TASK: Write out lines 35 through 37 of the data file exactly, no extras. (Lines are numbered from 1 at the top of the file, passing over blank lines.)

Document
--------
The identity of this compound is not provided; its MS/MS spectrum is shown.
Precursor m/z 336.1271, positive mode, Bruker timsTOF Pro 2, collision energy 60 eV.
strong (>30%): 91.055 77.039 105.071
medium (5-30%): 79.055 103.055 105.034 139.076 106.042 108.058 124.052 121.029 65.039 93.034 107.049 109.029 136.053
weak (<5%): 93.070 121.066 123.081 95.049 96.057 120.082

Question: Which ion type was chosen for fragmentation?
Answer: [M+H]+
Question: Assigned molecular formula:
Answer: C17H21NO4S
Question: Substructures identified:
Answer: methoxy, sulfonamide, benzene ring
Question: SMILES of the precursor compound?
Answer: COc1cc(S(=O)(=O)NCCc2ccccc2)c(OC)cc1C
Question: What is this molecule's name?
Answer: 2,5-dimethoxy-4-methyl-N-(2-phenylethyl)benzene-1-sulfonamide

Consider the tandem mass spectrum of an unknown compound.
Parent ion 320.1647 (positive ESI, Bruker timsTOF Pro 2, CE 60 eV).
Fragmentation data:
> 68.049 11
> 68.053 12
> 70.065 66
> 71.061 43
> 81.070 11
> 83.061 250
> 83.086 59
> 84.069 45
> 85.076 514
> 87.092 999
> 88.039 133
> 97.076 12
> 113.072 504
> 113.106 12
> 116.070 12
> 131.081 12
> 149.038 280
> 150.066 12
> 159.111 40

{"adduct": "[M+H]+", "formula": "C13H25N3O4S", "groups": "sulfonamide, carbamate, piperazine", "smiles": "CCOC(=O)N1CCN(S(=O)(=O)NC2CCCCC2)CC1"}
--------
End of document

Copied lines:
> 149.038 280
> 150.066 12
> 159.111 40